Having finally made it out of the Aspromote National park, we entered Bova Marina on a road that looked like a back alley in an industrial area. We could see the highway, suspended high, high above on a massive bridge that bypassed the town. We wandered through the town to the left and couldn’t find the way up to the highway. Of course there were no signs!
We went back to where we started and tried going straight. That landed us underneath the highway in a place that appeared to be the unofficial town dump. Back to where we started and off to the right… That turned back up into the hills on tiny drives. We turned around again and went back to where we started in the back alley. Left again, into town, left on main street, turn onto the lungomare – the main street along the ocean. We followed that all the way to the end where it turned, went under a bridge, and came out back at the unofficial dump. We continued back to where we started. This was getting ridiculous. We had been driving around this tiny town for half an hour and could not find the slightest hint of a sign to the highway! Try, try again. Back into town to the main street, turn right. Cross over the bridge that the lungomare road had gone under. And, suddenly, there was the entrance ramp to the highway. No warning – just a very sharp right to the ramp.
Sigh of relief! We zoomed along the highway. (Well, we were going about 50 km/h because of all of the towns, but after crawling along in first and second gear through the mountains on bad roads and then wandering lost through a tiny town for the better part of the day, 50 km/h seemed fast.)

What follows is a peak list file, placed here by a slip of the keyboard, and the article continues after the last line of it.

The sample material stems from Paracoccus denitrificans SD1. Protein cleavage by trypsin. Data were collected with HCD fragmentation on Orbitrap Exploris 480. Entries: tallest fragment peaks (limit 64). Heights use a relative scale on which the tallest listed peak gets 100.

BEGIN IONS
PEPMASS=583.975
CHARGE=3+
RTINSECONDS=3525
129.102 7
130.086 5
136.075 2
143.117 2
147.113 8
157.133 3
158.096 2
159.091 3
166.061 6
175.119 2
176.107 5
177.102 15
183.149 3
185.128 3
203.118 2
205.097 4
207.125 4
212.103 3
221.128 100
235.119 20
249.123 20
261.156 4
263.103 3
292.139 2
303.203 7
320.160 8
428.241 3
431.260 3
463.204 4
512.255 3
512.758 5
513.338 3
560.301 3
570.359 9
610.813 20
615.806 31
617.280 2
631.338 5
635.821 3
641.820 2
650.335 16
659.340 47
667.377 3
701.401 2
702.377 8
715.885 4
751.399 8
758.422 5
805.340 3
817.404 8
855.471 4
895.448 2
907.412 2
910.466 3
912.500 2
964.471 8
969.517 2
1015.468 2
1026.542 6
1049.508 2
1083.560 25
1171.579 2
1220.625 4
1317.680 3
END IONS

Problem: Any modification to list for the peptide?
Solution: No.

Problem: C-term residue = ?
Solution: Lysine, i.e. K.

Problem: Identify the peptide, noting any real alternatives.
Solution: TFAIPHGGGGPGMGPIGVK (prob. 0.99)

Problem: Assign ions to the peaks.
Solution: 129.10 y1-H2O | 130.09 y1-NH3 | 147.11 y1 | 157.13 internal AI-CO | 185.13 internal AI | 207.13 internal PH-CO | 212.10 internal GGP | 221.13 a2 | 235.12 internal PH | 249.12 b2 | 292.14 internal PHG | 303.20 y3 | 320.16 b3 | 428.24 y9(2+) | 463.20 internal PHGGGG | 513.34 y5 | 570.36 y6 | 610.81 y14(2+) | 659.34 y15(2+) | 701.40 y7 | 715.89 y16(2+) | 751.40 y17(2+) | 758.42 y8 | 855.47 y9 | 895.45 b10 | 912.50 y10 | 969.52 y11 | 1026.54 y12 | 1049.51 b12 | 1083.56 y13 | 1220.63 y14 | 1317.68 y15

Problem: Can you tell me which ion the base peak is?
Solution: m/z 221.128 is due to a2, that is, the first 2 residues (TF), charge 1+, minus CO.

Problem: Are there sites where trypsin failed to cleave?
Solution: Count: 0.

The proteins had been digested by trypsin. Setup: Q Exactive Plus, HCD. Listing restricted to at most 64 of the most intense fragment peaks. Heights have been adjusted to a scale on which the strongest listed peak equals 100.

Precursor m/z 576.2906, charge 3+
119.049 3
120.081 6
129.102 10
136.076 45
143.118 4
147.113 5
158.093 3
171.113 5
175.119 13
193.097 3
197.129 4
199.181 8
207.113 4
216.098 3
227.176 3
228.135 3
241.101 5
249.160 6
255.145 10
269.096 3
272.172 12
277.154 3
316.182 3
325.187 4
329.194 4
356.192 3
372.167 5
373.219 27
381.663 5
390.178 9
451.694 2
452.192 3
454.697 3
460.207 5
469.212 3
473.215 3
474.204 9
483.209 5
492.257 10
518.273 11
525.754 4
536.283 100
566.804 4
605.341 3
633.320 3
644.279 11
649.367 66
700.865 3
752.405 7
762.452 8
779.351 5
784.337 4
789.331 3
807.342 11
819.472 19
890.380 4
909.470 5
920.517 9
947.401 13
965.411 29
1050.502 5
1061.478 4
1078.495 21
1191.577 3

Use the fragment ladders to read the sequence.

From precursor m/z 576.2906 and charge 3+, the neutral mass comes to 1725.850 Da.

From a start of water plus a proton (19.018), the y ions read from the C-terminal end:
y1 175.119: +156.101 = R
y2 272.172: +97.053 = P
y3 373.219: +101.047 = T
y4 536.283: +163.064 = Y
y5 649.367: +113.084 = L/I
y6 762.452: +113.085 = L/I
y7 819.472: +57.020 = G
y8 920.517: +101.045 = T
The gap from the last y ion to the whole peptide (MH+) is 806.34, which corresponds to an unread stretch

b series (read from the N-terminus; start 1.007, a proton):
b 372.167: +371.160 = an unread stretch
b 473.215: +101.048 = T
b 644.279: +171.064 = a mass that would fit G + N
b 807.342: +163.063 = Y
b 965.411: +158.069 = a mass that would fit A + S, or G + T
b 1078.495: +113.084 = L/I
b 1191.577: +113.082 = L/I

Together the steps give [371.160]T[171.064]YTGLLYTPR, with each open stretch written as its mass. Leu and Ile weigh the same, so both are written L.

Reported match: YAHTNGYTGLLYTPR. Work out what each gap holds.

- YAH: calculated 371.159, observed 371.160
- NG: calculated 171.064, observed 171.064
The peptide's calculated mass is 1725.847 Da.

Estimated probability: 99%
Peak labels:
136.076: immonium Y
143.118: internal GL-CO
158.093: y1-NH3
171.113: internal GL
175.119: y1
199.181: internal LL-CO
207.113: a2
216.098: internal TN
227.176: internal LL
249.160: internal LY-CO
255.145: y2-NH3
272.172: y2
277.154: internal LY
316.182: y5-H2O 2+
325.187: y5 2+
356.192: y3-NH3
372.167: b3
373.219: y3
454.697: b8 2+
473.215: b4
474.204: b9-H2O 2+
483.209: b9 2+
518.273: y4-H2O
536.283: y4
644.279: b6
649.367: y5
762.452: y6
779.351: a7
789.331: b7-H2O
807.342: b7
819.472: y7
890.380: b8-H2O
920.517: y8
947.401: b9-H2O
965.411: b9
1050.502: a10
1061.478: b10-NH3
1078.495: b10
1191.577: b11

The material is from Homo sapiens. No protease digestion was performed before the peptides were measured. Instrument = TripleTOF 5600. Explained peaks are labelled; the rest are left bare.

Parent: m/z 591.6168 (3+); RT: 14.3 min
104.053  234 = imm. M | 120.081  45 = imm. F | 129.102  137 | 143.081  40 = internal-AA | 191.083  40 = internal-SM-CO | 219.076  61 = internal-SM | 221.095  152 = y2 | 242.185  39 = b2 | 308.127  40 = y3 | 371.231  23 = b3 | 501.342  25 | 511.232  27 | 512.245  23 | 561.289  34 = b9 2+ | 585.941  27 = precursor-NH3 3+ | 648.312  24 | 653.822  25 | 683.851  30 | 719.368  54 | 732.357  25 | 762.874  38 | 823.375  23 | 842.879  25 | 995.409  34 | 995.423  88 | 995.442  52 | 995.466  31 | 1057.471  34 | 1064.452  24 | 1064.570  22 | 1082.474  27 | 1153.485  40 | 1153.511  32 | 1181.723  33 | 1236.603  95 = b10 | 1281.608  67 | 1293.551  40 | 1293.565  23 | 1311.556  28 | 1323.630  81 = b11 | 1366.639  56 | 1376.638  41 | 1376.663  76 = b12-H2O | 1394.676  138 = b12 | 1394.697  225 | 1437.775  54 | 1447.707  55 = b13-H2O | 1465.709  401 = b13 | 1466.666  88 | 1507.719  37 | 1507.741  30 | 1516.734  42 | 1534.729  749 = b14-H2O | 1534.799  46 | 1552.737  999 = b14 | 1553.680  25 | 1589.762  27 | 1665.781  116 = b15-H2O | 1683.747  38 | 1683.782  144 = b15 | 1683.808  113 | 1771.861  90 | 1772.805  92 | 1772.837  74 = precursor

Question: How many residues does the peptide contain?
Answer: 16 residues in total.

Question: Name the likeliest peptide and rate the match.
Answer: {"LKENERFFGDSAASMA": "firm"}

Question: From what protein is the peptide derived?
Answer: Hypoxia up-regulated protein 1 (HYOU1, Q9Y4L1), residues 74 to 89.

Through beach town after beach town, we hurried to Bianco, hungry and in need of a bathroom! We drove into town – not a single sign for a winery or "cantina" in a town heralded as the place to get Greco di Bianco passito.
Resigned, we parked and wandered around town in search of a place to get food. We went into a grocery store (hoping for a bathroom) but they didn’t have one available to the public. On top of that, their breads and cheeses looked mass-produced. We left and wandered back towards the beach. We found a gelateria/pasticcheria -- F. Lli Canturi -- on the corner of a small plaza on Via Vittoria. They had a bathroom and food. Just what we needed!
We each got a waffle cone bowl with 6 little scoops of gelato. Richard had chocolate and hazelnut. After seeing that I could choose more than 2 flavors, I ordered chocolate, hazelnut, and gianduia (chocolate hazelnut). The gelato was very good, especially the chocolate - so dark it was almost black! We walked down to the waterfront and ate our gelato, enjoying the sound of the waves on the beach after a stressful day.
We walked back to the car, stopping at a different grocery store on the way. We picked up some bread and cheese. We had some meat and cheese left over from Pizzo at the car and figured we could make a snack to hold us over until dinner. When we got back to the car, we found the area smelled like garbage and decided not to eat there. We drove all the way through town and into the countryside on the north side, still hoping to find a cantina. No luck, and we turned around…